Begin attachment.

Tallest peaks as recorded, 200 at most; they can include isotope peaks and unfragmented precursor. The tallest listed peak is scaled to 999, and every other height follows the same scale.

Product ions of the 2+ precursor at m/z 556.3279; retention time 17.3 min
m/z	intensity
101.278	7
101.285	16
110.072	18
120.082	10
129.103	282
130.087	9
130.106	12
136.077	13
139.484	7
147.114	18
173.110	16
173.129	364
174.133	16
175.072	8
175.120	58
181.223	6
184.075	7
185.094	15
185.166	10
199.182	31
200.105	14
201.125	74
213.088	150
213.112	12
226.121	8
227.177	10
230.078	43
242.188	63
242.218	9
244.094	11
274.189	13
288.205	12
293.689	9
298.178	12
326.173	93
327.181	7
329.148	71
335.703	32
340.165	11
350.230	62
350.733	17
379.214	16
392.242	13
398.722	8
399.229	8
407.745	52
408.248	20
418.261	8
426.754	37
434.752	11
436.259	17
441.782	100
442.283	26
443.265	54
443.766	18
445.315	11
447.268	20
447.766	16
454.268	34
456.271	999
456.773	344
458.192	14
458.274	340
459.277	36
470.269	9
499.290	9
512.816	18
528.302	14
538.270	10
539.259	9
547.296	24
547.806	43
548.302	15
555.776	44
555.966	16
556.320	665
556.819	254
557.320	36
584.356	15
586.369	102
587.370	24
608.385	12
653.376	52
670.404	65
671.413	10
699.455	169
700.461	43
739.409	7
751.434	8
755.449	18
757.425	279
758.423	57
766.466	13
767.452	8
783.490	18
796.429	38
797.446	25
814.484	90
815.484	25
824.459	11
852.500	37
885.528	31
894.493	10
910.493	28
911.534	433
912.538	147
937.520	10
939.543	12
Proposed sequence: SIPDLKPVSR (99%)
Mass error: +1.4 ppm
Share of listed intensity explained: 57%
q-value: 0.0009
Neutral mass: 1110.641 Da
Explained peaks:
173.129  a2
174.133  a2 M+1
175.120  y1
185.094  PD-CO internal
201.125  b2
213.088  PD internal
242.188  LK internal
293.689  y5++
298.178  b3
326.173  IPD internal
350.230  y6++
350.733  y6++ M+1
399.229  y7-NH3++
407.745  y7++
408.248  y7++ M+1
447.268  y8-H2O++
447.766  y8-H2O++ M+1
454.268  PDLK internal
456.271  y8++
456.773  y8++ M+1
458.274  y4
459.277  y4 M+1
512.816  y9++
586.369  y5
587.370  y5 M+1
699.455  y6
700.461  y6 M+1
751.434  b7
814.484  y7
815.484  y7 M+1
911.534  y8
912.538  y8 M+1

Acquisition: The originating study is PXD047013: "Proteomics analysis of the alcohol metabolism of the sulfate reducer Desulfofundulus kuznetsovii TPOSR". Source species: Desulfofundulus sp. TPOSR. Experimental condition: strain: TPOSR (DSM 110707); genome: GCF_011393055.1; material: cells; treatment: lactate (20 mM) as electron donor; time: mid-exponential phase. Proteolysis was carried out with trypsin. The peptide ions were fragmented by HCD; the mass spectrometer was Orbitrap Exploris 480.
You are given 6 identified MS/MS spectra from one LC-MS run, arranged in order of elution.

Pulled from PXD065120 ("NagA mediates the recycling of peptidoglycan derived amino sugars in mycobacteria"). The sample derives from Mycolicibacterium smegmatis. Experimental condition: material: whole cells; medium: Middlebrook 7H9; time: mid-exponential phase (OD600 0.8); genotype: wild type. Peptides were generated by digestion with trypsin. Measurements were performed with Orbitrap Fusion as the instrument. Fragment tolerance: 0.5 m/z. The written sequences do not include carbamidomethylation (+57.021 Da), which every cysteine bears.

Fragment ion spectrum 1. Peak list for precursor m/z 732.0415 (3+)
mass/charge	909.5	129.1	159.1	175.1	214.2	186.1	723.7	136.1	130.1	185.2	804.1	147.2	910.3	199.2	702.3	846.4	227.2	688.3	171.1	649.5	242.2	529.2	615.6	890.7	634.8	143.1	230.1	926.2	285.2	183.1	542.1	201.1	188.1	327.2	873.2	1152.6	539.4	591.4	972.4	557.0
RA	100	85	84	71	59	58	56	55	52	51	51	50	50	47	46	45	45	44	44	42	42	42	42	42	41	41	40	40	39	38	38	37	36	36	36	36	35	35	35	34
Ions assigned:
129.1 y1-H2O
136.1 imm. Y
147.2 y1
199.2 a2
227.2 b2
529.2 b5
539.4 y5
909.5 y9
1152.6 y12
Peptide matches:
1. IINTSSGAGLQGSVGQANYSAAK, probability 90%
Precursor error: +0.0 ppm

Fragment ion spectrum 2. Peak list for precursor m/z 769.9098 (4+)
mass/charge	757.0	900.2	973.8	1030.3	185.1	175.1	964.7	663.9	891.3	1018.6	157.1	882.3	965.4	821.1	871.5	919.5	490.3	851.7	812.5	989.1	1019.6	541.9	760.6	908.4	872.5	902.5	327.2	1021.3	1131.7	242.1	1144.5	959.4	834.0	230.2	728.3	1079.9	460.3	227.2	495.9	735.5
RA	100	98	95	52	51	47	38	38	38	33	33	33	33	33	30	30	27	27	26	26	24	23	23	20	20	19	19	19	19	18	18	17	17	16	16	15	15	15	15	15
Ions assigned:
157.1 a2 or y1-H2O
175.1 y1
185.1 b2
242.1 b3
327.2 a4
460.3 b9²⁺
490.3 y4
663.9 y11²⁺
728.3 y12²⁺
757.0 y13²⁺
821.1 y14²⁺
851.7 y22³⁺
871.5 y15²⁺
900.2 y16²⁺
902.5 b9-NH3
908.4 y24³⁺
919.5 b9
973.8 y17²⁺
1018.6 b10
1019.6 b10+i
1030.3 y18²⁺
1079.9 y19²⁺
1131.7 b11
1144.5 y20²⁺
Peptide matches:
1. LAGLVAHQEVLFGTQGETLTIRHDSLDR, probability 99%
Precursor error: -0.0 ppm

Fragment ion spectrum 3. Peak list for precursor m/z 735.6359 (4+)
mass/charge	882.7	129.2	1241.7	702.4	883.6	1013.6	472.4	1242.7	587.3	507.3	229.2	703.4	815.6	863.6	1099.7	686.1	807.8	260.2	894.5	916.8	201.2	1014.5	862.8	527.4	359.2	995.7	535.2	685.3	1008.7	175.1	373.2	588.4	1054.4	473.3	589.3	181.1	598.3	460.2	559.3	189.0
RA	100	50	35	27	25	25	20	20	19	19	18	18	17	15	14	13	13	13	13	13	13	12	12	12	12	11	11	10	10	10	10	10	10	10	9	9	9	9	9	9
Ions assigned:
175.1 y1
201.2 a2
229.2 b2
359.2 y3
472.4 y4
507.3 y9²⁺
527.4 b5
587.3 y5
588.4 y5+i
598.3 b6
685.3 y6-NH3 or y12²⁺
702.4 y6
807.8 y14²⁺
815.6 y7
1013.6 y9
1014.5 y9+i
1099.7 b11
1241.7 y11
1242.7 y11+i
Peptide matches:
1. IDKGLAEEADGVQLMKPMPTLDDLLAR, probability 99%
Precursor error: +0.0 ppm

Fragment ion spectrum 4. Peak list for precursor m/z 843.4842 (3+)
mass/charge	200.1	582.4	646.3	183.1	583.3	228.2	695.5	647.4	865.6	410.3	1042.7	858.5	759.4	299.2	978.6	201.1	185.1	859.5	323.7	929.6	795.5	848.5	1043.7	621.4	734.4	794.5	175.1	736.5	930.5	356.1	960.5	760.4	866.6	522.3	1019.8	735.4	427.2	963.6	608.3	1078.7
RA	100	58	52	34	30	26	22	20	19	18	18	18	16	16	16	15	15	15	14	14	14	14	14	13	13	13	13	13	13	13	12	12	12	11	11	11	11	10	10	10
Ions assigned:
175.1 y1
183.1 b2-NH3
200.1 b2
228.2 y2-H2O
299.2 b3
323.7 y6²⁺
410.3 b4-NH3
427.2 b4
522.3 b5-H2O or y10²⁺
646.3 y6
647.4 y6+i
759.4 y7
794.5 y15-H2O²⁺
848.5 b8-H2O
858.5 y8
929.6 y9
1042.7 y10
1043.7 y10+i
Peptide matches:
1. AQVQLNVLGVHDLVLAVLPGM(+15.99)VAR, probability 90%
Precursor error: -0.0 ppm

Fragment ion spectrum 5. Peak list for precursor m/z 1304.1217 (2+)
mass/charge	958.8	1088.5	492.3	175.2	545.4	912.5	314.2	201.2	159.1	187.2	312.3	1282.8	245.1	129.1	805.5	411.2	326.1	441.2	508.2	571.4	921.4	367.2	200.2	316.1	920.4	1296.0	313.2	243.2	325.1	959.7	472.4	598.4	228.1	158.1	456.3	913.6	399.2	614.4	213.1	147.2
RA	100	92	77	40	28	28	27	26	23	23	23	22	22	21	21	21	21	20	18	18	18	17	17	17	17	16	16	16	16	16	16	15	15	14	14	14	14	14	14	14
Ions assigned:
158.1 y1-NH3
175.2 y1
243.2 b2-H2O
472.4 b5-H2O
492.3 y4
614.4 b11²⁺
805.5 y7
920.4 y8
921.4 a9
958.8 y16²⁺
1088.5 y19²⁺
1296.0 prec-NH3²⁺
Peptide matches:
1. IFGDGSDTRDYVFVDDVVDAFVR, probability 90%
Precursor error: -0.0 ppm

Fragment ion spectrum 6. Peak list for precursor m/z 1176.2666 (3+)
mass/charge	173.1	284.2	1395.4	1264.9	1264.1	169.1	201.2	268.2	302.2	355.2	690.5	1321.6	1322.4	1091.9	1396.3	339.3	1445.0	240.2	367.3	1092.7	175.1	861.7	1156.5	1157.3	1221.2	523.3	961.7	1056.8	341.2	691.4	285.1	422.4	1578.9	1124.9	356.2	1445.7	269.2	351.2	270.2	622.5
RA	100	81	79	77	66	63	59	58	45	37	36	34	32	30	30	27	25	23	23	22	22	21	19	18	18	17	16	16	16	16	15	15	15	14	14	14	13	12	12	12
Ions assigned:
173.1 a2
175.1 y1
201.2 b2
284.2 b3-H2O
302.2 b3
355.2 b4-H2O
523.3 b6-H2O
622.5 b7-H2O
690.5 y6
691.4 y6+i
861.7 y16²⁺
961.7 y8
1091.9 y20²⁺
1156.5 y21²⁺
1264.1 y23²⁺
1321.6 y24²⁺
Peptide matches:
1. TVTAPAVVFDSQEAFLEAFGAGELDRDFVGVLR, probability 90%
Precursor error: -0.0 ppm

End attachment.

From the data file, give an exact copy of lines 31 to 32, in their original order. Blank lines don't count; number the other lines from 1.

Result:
242.188	63
242.218	9